Background The Health Service Executive (HSE) has embarked on a series of regional system re-designs to radically change the organisation of urgent and emergency care delivery in Ireland, at a time when budgets and staff levels have been substantially reduced and there is growing awareness of problems with quality and safety. The general purpose of this initiative is to “develop integrated services across all stages of the care journey” with the goal of increasing efficiency and improving performance. Major changes initiated so far include the reconfiguration of acute hospital services and the introduction of ambulance bypass protocols. Our aim was to identify and describe the typology of models employed in re-designing urgent and emergency care services, with a specific focus on the use of evidence and resources.
Methods Two qualitative methods were employed. A documentary analysis was conducted of current national and regional policy documents. Also, approximately 200 semi-structured interviews were conducted with key stakeholders providing urgent and emergency care, along with health service campaigners and local politicians and media, across eight different regions covering the whole of the country. Information from the documentary analysis and interviews was synthesised using NVivo software.
Results Preliminary findings suggest that there are numerous policy initiatives developing in parallel. These are generally well aligned in principle but there is a substantial implementation gap across regions. As a consequence, system re-design to date has taken place in a non-uniform manner across the country with varying levels of implementation and provision of services. Four models have been identified that reflect the re-design of urgent and emergency care services in Ireland, namely: (1) system re-design within existing hospital networks; (2) system re-design to formalise and amalgamate individual hospital networks with current group structures; (3) system re-design to maintain academic relations; and (4) system re-design at planning stage. There are a number of overlaps between these models since this typology represents the continuum of system re-design programmes being implemented across the country, rather than discrete categories.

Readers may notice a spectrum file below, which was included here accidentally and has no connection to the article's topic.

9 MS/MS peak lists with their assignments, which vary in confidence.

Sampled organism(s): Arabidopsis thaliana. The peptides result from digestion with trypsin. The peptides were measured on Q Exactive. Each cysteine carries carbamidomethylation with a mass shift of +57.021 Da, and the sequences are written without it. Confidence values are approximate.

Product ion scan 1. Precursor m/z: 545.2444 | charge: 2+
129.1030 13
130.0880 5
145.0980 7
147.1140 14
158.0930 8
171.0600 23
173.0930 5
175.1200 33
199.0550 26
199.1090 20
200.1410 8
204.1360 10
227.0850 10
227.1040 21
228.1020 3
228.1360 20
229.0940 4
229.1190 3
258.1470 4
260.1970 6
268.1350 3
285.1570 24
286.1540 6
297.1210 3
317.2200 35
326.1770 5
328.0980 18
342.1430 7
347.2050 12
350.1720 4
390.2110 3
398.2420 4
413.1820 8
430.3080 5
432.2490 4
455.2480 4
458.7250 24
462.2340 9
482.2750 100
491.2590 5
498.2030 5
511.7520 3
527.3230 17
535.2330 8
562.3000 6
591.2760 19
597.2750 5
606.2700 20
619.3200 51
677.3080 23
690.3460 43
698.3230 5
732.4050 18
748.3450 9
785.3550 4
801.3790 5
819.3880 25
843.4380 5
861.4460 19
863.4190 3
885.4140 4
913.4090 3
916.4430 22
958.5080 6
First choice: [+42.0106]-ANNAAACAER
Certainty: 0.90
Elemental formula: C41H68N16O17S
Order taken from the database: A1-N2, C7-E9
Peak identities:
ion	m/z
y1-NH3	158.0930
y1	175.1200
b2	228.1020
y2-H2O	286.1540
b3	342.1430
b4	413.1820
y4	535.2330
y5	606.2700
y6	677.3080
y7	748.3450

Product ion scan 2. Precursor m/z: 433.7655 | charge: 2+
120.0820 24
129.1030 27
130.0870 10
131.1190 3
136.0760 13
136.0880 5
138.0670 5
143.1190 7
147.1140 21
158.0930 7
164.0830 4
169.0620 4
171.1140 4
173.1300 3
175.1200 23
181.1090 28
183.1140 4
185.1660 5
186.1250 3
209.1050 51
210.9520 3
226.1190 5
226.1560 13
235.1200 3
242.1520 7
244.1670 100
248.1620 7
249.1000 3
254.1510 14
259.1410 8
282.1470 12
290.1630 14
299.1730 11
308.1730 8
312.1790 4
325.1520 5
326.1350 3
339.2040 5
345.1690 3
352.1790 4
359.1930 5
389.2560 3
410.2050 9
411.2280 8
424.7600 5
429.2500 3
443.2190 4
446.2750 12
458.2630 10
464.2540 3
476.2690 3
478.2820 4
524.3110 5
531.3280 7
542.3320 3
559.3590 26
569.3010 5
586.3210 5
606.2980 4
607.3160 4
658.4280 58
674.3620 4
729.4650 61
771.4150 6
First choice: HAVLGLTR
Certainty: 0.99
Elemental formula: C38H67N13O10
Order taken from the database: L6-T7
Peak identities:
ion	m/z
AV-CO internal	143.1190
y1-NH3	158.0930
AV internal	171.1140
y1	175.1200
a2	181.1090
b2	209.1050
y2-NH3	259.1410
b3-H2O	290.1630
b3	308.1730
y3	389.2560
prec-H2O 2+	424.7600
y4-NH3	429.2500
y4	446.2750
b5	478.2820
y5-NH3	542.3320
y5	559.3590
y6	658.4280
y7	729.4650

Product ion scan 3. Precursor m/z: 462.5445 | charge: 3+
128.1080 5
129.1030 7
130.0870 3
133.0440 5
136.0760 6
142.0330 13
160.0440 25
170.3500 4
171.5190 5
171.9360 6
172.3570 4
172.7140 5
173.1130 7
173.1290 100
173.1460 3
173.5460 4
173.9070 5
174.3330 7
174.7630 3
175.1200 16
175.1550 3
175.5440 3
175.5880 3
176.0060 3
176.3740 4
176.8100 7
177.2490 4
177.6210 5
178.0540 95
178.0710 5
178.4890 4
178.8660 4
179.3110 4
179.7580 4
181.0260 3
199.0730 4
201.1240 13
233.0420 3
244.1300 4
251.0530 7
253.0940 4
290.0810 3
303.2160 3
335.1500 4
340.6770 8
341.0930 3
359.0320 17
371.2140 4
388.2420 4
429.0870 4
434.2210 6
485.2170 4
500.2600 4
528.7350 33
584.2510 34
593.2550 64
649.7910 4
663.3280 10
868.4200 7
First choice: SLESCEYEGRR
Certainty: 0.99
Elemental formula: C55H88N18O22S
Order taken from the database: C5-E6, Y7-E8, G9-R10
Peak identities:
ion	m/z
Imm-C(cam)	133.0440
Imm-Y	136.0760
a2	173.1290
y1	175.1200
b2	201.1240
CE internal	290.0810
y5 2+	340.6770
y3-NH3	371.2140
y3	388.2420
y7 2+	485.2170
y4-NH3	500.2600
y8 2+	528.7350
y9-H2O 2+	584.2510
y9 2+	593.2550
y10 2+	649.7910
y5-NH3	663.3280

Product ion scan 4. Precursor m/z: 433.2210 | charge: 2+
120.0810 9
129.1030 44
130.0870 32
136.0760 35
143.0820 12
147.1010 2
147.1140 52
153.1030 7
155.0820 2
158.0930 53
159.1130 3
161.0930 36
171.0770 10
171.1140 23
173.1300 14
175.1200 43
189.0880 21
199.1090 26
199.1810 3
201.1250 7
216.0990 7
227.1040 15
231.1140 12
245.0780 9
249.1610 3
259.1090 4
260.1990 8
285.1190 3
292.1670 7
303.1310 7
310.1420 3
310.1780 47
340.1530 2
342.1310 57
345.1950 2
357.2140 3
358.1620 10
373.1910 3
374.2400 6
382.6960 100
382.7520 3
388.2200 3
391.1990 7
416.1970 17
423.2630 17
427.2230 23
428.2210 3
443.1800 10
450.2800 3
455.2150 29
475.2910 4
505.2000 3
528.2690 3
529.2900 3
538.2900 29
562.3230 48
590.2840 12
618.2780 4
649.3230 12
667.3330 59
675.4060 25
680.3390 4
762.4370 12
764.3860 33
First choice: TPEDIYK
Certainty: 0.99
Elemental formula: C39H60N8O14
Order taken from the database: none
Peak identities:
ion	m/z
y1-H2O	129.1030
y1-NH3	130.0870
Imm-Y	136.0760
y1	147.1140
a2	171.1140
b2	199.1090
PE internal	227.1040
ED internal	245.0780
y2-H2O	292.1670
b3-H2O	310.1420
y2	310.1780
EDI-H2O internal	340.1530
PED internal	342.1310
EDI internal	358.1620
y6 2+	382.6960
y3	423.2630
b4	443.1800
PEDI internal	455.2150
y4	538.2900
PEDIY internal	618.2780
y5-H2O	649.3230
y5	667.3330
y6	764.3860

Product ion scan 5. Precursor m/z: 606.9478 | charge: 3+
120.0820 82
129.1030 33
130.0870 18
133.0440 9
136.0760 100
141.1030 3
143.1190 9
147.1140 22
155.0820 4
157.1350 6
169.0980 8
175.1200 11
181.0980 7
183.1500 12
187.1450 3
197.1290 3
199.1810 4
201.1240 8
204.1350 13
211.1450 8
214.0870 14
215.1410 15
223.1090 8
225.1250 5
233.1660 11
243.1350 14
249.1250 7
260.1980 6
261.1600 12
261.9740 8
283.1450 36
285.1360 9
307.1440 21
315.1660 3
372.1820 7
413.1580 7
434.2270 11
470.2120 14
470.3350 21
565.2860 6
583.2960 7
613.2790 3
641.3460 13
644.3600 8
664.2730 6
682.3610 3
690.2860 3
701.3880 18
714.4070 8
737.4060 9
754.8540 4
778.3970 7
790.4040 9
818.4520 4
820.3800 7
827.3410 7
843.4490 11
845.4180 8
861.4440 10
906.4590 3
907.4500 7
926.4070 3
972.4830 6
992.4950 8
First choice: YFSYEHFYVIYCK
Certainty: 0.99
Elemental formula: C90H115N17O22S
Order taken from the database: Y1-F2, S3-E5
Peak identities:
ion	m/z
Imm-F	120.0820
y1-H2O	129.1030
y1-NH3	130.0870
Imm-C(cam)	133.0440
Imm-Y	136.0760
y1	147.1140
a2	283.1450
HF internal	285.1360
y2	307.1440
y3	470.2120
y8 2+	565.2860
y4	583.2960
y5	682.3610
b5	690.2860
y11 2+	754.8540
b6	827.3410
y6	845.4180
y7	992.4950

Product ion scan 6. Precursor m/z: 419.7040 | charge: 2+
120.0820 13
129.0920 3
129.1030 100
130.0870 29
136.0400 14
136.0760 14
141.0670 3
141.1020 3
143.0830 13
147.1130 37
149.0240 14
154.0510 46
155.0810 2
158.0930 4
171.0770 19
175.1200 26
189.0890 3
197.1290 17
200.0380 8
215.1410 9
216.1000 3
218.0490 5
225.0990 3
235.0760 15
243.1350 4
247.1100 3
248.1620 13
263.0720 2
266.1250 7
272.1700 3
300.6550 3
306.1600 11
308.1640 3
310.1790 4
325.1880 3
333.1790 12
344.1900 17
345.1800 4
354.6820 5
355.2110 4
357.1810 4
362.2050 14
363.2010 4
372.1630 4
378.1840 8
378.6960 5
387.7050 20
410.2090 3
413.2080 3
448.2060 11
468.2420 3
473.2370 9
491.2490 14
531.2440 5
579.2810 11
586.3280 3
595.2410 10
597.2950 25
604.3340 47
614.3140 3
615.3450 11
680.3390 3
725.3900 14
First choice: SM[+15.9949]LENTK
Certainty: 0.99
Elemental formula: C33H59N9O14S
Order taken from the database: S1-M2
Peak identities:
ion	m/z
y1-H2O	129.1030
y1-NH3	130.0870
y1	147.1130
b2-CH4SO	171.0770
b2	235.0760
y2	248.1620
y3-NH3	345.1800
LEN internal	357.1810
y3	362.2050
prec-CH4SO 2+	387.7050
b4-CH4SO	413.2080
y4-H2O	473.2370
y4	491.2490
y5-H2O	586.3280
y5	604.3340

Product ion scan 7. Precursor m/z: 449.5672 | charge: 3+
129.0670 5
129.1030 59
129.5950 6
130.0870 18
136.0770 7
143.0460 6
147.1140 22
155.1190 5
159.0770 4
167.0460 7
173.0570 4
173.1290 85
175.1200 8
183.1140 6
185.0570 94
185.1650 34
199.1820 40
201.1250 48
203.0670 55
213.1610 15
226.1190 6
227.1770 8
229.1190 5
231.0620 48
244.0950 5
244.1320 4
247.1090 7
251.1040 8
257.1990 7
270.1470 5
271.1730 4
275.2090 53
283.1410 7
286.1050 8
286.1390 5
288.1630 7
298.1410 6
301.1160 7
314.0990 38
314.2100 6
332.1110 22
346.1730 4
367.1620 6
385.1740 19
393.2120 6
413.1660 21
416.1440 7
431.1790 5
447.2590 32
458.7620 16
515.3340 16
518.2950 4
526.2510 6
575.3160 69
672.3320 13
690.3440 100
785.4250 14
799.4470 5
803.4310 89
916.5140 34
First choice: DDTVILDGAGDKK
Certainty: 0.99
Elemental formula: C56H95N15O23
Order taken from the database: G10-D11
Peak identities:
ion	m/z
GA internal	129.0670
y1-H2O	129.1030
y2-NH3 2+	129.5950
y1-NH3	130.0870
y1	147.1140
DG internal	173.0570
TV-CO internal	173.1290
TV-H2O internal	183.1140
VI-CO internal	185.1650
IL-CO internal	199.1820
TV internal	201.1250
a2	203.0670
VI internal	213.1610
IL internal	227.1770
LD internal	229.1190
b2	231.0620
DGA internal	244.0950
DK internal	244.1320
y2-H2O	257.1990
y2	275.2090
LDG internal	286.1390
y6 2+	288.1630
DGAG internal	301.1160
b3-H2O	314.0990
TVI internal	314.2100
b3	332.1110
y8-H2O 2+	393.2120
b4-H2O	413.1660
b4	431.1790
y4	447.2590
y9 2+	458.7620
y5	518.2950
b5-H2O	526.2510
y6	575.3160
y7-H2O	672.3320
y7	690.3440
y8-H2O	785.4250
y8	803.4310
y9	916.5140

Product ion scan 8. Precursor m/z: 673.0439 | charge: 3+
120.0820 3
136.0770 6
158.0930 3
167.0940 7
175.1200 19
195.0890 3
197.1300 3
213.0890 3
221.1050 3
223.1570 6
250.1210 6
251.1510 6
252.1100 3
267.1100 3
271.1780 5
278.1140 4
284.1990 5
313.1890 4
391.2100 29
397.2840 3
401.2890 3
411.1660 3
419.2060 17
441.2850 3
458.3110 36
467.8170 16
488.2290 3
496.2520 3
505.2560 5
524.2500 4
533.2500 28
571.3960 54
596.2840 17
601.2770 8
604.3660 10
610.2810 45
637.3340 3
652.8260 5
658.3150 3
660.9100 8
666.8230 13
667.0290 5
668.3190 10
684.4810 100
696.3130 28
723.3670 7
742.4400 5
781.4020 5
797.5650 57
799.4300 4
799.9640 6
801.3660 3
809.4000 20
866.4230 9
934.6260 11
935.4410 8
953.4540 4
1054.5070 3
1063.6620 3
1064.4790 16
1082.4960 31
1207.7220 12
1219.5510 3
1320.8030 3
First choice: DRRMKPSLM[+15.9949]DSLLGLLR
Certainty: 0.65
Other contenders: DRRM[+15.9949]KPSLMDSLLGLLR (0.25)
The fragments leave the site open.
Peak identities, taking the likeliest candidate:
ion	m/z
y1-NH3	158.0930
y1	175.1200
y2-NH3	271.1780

Conclusion Implementing change in urgent and emergency care services is a complex process, guided by local as well as national considerations, resources and motivations. The results of this study will inform national and regional healthcare system planning on urgent and emergency care with the goal of increasing efficiency and improving performance.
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